hgs at cs.columbia.edu
Tue Jan 26 17:04:24 PST 2010
In theory, yes. In practice, how many people outside the IETF crowd (which does not need any URL, since they can presumably find RFCs using telnet if they had to) would know what to do with this, even assuming that there's a resolution mechanism in place for those URNs? With a DOI, every grad student can figure it out (and will have figured it out by the first semester, since IEEE Xplore and the ACM DL both use them, along with Springer and the other publishers). If they don't, the reference librarian will gladly show them.
All they get when they type in that URN is
Safari can’t open “urn:ietf:rfc:1000” because Mac OS X doesn’t recognize Internet addresses starting with “urn:”.
The only real use for any RFC-related identifier is for people *outside* the normal IETF crowd. The reason we got an ISSN for the RFC series was to make it easier for "outsiders" to reference RFCs, except that they only identify the whole series. Same idea here.
I have no objection to using any URL (such as http://www.rfc-editor.org), but I'm a bit baffled by the not-invented-here syndrome in evidence. If we want to make our product accessible in the wider citation marketplace, we play by their customs, as opposed to having everyone else play by our idiosyncratic version.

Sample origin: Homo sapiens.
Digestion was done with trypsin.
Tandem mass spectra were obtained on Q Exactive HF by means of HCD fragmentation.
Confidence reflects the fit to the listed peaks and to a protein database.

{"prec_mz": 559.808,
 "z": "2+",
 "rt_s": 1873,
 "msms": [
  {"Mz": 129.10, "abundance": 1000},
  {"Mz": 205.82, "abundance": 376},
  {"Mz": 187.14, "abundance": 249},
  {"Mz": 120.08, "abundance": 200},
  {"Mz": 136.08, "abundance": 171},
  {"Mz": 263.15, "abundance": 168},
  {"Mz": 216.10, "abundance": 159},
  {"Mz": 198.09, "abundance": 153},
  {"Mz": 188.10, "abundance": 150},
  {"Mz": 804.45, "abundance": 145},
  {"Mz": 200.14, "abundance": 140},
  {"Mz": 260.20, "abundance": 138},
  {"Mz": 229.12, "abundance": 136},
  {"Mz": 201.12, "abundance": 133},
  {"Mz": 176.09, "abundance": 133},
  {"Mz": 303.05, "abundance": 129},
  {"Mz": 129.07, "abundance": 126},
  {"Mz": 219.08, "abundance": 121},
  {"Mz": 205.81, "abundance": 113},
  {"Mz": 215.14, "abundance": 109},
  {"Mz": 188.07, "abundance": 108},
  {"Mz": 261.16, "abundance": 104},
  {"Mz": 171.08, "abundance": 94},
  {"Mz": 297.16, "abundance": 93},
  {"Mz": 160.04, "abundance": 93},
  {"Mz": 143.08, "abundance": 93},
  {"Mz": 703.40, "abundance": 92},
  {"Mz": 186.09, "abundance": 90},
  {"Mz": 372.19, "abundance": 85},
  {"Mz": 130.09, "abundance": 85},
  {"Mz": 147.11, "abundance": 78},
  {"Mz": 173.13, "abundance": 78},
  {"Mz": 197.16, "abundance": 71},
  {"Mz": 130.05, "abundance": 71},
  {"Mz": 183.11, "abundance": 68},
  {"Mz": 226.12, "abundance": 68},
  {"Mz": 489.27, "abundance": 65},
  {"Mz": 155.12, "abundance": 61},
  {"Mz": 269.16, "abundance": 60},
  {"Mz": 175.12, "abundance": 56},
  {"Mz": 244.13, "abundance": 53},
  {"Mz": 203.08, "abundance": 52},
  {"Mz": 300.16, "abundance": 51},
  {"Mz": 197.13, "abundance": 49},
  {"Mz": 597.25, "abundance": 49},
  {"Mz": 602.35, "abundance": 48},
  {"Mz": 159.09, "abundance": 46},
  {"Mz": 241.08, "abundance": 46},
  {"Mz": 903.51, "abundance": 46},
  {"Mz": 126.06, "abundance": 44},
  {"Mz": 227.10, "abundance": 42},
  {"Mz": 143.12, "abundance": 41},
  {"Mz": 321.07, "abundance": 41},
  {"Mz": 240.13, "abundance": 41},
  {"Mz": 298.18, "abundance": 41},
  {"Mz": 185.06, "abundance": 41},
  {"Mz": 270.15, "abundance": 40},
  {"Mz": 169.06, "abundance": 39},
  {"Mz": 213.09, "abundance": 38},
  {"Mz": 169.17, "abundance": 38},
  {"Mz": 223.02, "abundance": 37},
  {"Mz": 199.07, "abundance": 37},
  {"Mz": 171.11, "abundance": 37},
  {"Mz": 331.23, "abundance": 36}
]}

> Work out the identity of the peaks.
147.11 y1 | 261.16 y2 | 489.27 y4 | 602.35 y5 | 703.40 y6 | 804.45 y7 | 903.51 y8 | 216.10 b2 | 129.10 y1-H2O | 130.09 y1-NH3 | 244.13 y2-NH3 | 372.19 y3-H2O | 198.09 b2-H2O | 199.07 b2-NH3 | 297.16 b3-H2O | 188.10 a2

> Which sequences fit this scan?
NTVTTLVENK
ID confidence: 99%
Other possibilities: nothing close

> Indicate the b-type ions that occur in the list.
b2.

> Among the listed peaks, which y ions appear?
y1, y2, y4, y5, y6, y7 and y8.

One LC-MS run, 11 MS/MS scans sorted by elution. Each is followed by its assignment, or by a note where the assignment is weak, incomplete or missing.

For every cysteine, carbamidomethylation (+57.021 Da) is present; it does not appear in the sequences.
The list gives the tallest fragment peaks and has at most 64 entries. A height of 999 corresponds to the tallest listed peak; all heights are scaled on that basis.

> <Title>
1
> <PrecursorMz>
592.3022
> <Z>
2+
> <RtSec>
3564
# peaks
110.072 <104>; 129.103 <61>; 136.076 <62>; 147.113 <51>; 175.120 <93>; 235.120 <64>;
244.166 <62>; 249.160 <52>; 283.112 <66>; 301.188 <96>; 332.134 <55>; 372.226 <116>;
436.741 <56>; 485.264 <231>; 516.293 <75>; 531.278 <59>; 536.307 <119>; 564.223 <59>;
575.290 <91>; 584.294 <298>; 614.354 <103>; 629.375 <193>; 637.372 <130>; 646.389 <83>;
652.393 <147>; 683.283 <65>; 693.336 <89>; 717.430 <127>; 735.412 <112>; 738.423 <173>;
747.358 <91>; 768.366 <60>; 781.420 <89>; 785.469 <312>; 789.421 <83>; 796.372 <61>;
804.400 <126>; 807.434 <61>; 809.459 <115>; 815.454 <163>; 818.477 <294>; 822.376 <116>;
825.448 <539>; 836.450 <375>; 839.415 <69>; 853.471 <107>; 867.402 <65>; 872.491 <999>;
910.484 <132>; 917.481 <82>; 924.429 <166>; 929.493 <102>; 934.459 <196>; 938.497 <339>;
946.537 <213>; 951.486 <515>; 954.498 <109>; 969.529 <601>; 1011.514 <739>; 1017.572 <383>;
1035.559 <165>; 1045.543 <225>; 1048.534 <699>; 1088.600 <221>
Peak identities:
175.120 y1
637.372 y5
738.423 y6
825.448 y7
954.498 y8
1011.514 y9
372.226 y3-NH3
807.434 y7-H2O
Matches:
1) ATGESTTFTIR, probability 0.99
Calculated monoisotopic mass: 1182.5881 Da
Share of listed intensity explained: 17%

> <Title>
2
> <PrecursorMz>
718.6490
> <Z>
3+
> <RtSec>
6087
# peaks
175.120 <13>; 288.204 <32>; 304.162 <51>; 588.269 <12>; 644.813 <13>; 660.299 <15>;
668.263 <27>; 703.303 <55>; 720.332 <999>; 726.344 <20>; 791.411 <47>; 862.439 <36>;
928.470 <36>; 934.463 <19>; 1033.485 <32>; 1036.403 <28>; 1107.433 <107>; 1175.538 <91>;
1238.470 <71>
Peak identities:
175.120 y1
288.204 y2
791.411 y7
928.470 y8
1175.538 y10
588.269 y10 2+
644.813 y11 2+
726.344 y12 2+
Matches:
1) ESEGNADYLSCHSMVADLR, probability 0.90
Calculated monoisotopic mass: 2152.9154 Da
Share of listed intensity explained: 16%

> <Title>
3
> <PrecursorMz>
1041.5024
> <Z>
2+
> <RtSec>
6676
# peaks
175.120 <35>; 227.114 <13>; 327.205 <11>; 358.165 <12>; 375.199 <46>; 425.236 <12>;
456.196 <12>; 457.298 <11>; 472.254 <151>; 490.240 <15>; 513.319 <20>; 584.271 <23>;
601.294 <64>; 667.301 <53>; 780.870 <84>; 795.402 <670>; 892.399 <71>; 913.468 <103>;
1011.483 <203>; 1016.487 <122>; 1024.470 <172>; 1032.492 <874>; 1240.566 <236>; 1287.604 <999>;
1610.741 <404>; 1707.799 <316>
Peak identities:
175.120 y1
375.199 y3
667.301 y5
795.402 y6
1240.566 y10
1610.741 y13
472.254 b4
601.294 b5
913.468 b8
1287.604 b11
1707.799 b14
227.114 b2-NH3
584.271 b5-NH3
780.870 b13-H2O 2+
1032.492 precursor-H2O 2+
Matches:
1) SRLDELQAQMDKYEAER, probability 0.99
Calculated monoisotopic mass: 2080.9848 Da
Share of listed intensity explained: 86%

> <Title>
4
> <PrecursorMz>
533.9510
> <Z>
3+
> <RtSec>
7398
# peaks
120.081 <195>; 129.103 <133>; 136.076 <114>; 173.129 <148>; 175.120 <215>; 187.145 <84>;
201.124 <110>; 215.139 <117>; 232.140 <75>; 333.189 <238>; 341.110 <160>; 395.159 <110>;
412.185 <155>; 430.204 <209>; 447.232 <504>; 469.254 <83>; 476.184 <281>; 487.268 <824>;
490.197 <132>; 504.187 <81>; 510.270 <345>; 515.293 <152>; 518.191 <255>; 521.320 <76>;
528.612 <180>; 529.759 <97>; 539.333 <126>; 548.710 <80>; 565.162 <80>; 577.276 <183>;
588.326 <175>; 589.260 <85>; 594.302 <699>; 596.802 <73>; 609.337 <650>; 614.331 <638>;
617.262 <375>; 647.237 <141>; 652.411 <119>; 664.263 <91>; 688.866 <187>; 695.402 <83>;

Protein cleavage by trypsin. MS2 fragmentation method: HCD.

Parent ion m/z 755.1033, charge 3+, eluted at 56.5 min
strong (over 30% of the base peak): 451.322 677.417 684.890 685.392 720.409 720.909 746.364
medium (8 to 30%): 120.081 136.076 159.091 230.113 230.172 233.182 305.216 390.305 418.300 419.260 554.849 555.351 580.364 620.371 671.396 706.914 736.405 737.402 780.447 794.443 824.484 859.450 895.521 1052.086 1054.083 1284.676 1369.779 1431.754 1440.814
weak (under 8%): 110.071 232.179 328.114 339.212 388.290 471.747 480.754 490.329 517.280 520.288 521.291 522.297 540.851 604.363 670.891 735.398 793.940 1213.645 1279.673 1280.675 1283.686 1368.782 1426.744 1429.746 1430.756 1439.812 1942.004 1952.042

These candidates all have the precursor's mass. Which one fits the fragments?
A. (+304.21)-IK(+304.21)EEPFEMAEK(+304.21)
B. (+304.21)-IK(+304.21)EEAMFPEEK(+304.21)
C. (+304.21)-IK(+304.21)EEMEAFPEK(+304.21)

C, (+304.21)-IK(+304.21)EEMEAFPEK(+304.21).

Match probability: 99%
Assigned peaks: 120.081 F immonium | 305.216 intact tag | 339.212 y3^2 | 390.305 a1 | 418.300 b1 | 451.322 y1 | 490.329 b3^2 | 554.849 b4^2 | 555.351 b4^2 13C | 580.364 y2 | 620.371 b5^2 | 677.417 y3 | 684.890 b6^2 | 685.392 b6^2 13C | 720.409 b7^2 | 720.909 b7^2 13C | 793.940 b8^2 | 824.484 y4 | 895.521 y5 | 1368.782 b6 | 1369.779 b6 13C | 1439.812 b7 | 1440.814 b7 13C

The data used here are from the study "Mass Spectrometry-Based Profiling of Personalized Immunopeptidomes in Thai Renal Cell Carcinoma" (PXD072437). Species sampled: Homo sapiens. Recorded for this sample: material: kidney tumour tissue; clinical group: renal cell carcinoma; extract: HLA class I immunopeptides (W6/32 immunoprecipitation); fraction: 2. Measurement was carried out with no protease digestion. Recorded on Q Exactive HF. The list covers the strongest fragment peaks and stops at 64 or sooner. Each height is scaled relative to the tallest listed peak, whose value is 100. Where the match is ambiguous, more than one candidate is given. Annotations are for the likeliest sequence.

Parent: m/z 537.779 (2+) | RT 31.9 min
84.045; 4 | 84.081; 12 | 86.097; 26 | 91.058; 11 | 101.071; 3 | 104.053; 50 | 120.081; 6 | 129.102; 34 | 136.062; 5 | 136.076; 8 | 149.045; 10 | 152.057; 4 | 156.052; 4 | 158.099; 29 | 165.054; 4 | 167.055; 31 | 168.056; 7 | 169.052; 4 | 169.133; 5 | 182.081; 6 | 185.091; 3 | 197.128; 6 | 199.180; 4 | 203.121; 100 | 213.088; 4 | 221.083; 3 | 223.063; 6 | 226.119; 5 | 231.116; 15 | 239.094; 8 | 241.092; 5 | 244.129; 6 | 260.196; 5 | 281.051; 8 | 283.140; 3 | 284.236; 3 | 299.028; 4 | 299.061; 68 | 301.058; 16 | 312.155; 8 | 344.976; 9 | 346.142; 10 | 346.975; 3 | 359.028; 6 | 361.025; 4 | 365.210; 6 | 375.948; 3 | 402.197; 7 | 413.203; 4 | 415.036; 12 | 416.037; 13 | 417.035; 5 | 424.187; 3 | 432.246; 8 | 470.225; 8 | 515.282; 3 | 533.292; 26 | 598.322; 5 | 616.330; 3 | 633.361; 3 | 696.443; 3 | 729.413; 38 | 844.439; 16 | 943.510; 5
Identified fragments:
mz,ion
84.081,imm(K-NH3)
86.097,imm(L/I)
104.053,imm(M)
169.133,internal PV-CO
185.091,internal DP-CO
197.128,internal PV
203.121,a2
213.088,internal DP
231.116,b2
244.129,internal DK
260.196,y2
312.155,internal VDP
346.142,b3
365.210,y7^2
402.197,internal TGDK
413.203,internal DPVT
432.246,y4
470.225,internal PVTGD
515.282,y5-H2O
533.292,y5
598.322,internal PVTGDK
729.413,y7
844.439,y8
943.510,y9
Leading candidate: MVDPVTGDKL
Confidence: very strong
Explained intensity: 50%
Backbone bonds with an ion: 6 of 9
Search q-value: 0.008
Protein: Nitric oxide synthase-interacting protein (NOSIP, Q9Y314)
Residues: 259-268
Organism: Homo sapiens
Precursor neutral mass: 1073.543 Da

One of the things happening in the digital library space is citation matching (for both bean counting purposes and to make it easy to jump to articles from the citations). Having a unique identifier that everyone agrees on is very helpful for making that work well. It is rather unlikely that the rest of the world will go for various URL formats, since the variability is just too large to be useful.
Exactly what harm would ensue if RFCs had DOIs?
On Jan 26, 2010, at 7:50 PM, Julian Reschke wrote:
> Henning Schulzrinne wrote:
>> As far as I understand the DOI model, the "publisher" (here, the RFC editor) allocates the numbers after the / locally. Presumably, this can just be the RFC number, so the extra work is essentially zero.
>> Compared to URLs, the DOI is not protocol-dependent (i.e., will work after HTTP goes away) and happens to be somewhat shorter than the URL. I find it peculiar that, among all technical publications, RFCs consider themselves so special that they have to re-invent what the rest of the technical publishing community has already done.
> We already have all that: "urn:ietf:rfc:...".
> BR, Julian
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